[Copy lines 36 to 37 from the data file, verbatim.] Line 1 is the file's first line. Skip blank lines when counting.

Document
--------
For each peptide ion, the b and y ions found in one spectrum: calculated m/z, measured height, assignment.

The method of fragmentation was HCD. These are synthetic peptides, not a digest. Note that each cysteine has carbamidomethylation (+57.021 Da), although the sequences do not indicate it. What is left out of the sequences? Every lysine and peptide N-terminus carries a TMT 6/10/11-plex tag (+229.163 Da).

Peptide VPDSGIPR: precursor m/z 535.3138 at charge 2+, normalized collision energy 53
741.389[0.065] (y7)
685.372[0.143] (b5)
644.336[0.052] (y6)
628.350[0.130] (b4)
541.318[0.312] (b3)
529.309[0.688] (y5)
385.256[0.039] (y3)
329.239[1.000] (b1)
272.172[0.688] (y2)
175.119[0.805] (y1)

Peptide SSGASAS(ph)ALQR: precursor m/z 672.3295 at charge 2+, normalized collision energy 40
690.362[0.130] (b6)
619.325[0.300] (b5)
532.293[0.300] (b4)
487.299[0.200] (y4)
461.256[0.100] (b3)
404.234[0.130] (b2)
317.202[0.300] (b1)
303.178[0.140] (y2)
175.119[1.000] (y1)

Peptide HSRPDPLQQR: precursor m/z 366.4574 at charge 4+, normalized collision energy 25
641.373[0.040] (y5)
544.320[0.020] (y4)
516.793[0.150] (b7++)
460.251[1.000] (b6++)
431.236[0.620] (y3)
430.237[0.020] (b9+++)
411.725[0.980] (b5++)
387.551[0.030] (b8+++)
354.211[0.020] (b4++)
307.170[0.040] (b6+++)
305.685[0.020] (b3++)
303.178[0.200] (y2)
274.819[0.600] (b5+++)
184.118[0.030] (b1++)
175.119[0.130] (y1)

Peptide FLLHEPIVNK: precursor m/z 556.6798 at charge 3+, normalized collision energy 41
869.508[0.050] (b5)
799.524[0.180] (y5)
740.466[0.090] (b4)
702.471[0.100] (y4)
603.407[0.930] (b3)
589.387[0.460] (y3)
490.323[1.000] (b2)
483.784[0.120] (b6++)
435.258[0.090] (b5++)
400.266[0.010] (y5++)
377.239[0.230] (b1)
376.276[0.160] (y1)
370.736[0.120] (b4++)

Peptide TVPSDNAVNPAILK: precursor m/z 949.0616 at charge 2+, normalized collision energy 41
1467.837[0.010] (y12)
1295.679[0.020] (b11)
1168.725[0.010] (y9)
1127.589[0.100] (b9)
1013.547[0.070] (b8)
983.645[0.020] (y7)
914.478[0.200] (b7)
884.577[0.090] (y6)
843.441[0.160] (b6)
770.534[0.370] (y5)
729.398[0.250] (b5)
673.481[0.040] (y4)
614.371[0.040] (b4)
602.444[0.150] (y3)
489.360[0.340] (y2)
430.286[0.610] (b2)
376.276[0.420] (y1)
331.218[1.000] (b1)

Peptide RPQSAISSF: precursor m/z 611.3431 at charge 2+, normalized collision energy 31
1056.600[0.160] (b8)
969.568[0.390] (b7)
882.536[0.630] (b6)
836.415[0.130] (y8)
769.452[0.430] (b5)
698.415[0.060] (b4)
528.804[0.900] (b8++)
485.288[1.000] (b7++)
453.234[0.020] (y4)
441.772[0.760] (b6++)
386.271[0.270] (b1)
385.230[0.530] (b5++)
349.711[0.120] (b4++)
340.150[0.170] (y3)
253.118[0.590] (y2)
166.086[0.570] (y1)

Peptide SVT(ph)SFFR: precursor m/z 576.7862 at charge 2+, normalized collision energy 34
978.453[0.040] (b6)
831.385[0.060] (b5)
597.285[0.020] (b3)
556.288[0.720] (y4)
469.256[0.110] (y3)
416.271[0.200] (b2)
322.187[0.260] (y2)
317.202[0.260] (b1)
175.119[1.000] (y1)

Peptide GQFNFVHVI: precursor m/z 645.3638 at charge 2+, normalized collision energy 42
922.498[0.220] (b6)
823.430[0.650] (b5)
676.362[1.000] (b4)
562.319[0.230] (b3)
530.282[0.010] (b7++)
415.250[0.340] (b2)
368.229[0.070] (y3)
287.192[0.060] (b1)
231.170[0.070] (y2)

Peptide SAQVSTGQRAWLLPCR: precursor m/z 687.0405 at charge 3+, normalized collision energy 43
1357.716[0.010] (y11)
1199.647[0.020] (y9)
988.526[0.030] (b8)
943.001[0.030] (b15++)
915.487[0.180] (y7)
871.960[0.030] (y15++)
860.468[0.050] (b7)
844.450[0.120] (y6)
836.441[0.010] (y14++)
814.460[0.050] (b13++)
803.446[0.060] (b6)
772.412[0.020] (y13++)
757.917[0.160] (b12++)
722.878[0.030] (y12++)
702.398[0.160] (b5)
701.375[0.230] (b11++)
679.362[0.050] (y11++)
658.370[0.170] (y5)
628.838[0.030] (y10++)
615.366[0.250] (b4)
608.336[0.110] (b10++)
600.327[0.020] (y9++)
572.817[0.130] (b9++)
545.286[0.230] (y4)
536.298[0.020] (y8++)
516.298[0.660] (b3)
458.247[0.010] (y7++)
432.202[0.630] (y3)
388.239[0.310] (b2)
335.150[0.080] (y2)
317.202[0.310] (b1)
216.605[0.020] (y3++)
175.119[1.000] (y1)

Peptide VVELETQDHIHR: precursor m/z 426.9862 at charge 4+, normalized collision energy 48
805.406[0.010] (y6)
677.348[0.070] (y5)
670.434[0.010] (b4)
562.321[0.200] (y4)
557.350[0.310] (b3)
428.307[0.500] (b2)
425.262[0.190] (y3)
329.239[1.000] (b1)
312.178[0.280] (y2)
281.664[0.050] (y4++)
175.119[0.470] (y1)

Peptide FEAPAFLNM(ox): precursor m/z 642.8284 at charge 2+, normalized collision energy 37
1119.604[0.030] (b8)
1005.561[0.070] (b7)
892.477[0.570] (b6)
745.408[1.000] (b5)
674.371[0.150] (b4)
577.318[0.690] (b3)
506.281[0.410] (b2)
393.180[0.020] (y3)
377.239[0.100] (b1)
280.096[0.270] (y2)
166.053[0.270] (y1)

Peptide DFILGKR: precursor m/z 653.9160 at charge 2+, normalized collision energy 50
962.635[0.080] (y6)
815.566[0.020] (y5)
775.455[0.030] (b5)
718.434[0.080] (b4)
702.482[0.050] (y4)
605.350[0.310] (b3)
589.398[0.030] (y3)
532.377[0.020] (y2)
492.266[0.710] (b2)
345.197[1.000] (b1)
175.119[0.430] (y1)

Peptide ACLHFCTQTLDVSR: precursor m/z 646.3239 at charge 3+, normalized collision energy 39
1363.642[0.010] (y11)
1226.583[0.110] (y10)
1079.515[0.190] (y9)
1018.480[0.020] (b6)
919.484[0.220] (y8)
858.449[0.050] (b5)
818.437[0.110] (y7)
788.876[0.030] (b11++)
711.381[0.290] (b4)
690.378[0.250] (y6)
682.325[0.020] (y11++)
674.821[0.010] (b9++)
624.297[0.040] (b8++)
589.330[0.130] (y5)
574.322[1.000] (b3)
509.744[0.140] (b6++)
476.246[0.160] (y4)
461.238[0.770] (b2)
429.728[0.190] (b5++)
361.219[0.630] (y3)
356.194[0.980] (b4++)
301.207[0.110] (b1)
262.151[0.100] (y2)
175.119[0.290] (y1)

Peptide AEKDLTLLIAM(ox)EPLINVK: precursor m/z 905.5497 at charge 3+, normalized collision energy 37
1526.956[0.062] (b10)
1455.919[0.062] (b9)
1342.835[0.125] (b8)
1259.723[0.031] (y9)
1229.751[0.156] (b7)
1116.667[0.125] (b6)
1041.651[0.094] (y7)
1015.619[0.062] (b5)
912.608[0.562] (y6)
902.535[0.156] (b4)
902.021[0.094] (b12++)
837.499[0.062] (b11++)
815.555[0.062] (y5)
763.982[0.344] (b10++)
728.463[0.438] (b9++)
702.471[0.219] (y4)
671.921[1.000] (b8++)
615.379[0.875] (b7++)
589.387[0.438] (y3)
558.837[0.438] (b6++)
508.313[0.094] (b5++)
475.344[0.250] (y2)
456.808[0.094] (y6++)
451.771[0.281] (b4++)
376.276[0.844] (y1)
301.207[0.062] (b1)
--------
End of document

303.178[0.200] (y2)
274.819[0.600] (b5+++)